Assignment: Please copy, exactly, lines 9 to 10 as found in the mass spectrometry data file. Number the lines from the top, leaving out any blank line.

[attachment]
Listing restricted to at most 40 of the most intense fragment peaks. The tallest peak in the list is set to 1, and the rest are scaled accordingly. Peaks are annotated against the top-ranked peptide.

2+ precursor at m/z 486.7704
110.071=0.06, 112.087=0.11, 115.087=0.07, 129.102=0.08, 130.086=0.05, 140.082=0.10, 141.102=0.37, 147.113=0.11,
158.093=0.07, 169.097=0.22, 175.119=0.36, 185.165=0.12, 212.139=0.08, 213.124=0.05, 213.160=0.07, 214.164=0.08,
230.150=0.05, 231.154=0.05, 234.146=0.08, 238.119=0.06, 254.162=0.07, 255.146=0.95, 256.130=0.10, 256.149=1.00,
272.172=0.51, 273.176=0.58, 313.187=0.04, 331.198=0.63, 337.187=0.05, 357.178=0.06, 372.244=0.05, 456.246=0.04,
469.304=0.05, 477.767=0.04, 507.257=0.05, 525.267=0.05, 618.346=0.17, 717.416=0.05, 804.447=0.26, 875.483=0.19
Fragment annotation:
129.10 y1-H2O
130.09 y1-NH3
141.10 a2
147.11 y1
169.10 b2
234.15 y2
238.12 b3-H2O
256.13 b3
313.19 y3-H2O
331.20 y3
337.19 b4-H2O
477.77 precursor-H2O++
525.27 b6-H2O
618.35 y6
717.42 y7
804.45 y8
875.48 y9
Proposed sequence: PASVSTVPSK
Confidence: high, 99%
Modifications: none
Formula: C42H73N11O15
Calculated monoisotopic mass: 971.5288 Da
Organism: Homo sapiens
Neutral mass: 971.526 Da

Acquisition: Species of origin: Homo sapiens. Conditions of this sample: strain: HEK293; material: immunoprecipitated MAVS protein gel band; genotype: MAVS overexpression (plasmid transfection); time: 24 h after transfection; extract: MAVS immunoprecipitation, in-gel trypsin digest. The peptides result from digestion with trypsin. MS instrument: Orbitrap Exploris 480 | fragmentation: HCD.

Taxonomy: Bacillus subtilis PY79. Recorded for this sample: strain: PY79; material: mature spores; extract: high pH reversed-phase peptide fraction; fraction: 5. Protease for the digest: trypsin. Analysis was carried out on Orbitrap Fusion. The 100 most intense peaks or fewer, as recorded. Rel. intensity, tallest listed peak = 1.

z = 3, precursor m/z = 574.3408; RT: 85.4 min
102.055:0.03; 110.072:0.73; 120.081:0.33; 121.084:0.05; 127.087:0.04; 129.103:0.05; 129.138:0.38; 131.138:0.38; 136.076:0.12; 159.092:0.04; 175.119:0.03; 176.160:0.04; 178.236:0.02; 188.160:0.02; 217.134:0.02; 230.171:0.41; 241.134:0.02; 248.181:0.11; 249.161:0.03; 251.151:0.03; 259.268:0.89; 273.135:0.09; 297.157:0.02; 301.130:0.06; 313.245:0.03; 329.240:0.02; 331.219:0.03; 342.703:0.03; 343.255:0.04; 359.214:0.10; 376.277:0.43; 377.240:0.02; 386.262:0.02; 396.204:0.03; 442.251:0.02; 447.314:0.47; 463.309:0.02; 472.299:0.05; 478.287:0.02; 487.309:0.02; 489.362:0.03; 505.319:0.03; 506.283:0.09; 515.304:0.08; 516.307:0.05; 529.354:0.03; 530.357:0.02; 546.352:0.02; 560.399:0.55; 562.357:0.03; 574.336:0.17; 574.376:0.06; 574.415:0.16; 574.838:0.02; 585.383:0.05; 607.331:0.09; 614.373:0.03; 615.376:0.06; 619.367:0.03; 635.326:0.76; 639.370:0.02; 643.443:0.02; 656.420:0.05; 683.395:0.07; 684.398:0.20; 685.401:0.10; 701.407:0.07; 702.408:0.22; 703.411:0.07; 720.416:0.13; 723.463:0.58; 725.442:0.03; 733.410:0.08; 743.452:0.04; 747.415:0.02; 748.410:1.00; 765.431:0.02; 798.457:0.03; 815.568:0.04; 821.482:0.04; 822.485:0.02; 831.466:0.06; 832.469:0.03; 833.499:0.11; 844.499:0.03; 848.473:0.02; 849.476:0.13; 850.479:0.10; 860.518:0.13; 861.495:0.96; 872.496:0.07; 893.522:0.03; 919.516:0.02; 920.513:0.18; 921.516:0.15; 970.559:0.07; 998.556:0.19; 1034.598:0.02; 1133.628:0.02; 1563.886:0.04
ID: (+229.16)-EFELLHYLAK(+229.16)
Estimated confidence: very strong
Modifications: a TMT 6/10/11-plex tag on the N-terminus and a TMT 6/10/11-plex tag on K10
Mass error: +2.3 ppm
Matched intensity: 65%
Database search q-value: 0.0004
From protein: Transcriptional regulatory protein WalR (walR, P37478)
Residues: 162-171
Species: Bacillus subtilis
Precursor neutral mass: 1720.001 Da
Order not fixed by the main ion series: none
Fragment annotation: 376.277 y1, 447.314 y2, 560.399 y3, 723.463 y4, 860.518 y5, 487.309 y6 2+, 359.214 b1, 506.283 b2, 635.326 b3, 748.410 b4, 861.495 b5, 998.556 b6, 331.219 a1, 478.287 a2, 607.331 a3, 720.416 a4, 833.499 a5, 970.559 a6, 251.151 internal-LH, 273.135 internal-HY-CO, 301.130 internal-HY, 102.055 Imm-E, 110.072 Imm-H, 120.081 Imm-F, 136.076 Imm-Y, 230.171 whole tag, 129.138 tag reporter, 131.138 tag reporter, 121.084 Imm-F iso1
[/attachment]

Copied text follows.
129.10 y1-H2O
130.09 y1-NH3